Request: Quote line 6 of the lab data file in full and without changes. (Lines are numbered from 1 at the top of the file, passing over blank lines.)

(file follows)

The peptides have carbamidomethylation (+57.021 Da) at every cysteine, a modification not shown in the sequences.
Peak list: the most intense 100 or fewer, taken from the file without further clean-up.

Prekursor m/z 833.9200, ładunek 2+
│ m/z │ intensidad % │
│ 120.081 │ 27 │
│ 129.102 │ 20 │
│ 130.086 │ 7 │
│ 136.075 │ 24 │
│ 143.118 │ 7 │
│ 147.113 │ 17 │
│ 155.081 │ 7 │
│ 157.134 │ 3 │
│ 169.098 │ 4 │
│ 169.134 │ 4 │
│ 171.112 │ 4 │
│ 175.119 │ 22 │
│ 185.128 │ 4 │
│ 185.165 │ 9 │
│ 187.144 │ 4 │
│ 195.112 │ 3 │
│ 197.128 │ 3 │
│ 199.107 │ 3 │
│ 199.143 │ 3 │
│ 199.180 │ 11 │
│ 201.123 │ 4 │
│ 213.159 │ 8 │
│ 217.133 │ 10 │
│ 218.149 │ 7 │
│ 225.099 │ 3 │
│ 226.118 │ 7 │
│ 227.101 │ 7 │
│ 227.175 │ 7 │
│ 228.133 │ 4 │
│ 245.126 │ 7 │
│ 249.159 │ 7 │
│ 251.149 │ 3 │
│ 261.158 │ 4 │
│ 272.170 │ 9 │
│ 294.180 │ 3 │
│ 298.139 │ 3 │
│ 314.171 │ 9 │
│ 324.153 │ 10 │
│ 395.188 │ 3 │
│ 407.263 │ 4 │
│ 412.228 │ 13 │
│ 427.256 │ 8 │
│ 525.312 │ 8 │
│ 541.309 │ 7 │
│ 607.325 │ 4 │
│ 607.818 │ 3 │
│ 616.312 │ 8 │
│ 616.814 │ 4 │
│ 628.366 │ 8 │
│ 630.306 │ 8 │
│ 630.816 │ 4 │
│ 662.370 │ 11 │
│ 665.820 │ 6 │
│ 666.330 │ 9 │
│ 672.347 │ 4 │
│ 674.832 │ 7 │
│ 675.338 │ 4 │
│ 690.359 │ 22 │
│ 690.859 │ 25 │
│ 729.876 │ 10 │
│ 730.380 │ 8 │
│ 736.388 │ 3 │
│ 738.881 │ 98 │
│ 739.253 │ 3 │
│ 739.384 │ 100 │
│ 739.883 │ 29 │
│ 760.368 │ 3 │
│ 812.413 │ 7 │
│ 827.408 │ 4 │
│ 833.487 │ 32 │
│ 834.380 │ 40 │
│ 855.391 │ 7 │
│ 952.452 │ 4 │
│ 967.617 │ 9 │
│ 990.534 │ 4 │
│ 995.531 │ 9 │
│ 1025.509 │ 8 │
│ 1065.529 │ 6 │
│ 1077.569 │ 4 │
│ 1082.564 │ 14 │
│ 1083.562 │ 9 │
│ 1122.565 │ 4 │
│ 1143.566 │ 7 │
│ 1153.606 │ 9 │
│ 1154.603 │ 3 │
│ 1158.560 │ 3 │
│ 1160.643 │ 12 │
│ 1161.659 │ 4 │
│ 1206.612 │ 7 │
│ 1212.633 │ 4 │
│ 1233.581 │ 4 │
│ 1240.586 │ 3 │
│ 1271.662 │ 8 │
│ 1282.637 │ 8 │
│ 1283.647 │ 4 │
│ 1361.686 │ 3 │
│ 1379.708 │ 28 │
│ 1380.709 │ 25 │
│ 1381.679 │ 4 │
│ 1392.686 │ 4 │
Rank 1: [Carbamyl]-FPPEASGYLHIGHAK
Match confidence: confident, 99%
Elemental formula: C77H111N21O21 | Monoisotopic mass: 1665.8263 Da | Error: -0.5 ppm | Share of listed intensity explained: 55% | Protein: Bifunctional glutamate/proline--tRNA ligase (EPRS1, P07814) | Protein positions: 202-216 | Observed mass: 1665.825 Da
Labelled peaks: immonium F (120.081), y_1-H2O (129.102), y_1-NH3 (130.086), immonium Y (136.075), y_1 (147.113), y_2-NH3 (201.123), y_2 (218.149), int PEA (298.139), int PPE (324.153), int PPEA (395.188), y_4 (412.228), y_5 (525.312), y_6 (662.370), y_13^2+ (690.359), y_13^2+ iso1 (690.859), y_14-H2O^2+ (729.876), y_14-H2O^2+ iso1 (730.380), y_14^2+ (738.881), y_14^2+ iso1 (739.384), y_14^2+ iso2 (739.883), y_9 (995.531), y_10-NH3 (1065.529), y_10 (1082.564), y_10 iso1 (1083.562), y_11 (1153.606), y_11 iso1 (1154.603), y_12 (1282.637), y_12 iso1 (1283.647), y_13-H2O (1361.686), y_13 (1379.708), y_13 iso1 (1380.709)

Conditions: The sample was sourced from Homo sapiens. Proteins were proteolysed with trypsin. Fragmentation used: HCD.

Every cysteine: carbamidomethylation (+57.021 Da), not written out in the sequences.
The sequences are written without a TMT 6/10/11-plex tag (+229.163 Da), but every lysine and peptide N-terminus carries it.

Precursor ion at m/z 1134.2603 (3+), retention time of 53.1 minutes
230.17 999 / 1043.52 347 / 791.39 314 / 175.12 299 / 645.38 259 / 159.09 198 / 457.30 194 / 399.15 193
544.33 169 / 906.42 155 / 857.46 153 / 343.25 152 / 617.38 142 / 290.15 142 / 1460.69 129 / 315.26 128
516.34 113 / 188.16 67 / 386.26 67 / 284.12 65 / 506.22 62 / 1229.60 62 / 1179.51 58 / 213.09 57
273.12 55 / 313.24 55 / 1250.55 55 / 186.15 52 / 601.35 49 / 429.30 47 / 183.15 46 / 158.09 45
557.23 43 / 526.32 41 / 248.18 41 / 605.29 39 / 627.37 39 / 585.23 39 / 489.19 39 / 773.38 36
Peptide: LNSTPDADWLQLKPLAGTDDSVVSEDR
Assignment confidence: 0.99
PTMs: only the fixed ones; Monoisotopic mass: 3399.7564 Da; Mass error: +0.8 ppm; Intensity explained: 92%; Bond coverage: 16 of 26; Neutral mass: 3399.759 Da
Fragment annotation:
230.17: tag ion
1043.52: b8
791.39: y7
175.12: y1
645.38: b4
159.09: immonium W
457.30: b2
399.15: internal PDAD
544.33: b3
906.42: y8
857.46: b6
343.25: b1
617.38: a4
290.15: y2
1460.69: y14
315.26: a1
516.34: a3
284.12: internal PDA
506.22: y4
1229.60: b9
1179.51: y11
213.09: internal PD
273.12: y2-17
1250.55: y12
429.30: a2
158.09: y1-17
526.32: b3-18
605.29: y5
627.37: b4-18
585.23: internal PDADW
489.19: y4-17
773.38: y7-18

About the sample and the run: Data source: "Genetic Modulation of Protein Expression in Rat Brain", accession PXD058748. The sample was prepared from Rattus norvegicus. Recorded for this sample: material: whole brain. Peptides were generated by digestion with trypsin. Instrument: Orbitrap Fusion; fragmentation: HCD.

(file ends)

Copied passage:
│ 129.102 │ 20 │